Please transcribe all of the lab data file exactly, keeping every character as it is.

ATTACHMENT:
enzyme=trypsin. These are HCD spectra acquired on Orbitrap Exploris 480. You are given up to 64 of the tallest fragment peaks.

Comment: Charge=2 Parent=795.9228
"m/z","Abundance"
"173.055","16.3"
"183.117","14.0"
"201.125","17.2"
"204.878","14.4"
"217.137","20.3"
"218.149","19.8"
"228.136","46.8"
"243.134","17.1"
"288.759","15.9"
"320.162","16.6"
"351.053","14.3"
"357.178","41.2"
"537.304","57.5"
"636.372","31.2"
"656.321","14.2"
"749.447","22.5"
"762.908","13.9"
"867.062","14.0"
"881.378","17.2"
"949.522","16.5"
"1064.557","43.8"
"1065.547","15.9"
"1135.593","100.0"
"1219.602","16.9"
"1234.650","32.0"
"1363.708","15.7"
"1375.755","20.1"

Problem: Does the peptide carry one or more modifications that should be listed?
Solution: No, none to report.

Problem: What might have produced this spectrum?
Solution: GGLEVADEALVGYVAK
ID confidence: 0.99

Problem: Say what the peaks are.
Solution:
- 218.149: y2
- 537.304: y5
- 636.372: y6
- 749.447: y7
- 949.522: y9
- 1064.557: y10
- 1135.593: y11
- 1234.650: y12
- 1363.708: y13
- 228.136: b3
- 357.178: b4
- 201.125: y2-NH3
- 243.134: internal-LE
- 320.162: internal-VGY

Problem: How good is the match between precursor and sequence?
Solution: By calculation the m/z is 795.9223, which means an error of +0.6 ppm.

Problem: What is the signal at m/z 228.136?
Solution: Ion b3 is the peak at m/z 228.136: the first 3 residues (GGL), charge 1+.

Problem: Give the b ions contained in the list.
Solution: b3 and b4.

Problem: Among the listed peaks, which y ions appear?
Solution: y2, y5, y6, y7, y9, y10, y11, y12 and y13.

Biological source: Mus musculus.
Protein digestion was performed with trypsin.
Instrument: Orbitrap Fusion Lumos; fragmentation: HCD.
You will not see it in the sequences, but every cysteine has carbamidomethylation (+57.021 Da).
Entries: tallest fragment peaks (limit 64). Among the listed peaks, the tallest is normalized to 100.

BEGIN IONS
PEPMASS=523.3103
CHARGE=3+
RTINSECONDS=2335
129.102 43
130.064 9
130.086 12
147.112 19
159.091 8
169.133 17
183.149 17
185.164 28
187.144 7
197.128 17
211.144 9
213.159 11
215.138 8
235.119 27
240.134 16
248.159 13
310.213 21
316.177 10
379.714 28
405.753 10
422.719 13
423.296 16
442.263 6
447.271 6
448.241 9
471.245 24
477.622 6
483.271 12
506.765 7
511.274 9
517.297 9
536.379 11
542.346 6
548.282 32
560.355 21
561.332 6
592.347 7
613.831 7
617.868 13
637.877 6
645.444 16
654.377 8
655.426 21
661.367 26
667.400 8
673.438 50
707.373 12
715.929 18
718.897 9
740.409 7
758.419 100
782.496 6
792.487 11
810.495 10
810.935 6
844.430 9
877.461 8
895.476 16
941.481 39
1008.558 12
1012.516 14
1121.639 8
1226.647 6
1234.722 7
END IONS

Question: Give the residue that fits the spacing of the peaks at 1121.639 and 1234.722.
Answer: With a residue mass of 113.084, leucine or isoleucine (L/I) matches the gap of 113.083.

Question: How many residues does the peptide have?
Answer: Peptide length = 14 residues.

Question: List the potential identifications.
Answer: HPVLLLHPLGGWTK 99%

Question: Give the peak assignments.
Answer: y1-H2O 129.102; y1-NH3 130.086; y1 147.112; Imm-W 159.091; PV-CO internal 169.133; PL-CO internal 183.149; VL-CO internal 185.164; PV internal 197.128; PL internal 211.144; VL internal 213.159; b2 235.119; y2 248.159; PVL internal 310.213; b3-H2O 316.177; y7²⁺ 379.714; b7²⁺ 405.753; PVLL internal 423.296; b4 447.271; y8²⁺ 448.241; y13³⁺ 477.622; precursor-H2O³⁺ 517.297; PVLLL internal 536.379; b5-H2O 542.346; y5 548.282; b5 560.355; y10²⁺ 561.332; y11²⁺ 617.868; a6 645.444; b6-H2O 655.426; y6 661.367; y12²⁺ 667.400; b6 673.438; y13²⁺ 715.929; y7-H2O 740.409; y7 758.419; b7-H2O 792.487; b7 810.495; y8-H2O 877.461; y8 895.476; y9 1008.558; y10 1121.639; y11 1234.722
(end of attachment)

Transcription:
enzyme=trypsin. These are HCD spectra acquired on Orbitrap Exploris 480. You are given up to 64 of the tallest fragment peaks.

Comment: Charge=2 Parent=795.9228
"m/z","Abundance"
"173.055","16.3"
"183.117","14.0"
"201.125","17.2"
"204.878","14.4"
"217.137","20.3"
"218.149","19.8"
"228.136","46.8"
"243.134","17.1"
"288.759","15.9"
"320.162","16.6"
"351.053","14.3"
"357.178","41.2"
"537.304","57.5"
"636.372","31.2"
"656.321","14.2"
"749.447","22.5"
"762.908","13.9"
"867.062","14.0"
"881.378","17.2"
"949.522","16.5"
"1064.557","43.8"
"1065.547","15.9"
"1135.593","100.0"
"1219.602","16.9"
"1234.650","32.0"
"1363.708","15.7"
"1375.755","20.1"

Problem: Does the peptide carry one or more modifications that should be listed?
Solution: No, none to report.

Problem: What might have produced this spectrum?
Solution: GGLEVADEALVGYVAK
ID confidence: 0.99

Problem: Say what the peaks are.
Solution:
- 218.149: y2
- 537.304: y5
- 636.372: y6
- 749.447: y7
- 949.522: y9
- 1064.557: y10
- 1135.593: y11
- 1234.650: y12
- 1363.708: y13
- 228.136: b3
- 357.178: b4
- 201.125: y2-NH3
- 243.134: internal-LE
- 320.162: internal-VGY

Problem: How good is the match between precursor and sequence?
Solution: By calculation the m/z is 795.9223, which means an error of +0.6 ppm.

Problem: What is the signal at m/z 228.136?
Solution: Ion b3 is the peak at m/z 228.136: the first 3 residues (GGL), charge 1+.

Problem: Give the b ions contained in the list.
Solution: b3 and b4.

Problem: Among the listed peaks, which y ions appear?
Solution: y2, y5, y6, y7, y9, y10, y11, y12 and y13.

Biological source: Mus musculus.
Protein digestion was performed with trypsin.
Instrument: Orbitrap Fusion Lumos; fragmentation: HCD.
You will not see it in the sequences, but every cysteine has carbamidomethylation (+57.021 Da).
Entries: tallest fragment peaks (limit 64). Among the listed peaks, the tallest is normalized to 100.

BEGIN IONS
PEPMASS=523.3103
CHARGE=3+
RTINSECONDS=2335
129.102 43
130.064 9
130.086 12
147.112 19
159.091 8
169.133 17
183.149 17
185.164 28
187.144 7
197.128 17
211.144 9
213.159 11
215.138 8
235.119 27
240.134 16
248.159 13
310.213 21
316.177 10
379.714 28
405.753 10
422.719 13
423.296 16
442.263 6
447.271 6
448.241 9
471.245 24
477.622 6
483.271 12
506.765 7
511.274 9
517.297 9
536.379 11
542.346 6
548.282 32
560.355 21
561.332 6
592.347 7
613.831 7
617.868 13
637.877 6
645.444 16
654.377 8
655.426 21
661.367 26
667.400 8
673.438 50
707.373 12
715.929 18
718.897 9
740.409 7
758.419 100
782.496 6
792.487 11
810.495 10
810.935 6
844.430 9
877.461 8
895.476 16
941.481 39
1008.558 12
1012.516 14
1121.639 8
1226.647 6
1234.722 7
END IONS

Question: Give the residue that fits the spacing of the peaks at 1121.639 and 1234.722.
Answer: With a residue mass of 113.084, leucine or isoleucine (L/I) matches the gap of 113.083.

Question: How many residues does the peptide have?
Answer: Peptide length = 14 residues.

Question: List the potential identifications.
Answer: HPVLLLHPLGGWTK 99%

Question: Give the peak assignments.
Answer: y1-H2O 129.102; y1-NH3 130.086; y1 147.112; Imm-W 159.091; PV-CO internal 169.133; PL-CO internal 183.149; VL-CO internal 185.164; PV internal 197.128; PL internal 211.144; VL internal 213.159; b2 235.119; y2 248.159; PVL internal 310.213; b3-H2O 316.177; y7²⁺ 379.714; b7²⁺ 405.753; PVLL internal 423.296; b4 447.271; y8²⁺ 448.241; y13³⁺ 477.622; precursor-H2O³⁺ 517.297; PVLLL internal 536.379; b5-H2O 542.346; y5 548.282; b5 560.355; y10²⁺ 561.332; y11²⁺ 617.868; a6 645.444; b6-H2O 655.426; y6 661.367; y12²⁺ 667.400; b6 673.438; y13²⁺ 715.929; y7-H2O 740.409; y7 758.419; b7-H2O 792.487; b7 810.495; y8-H2O 877.461; y8 895.476; y9 1008.558; y10 1121.639; y11 1234.722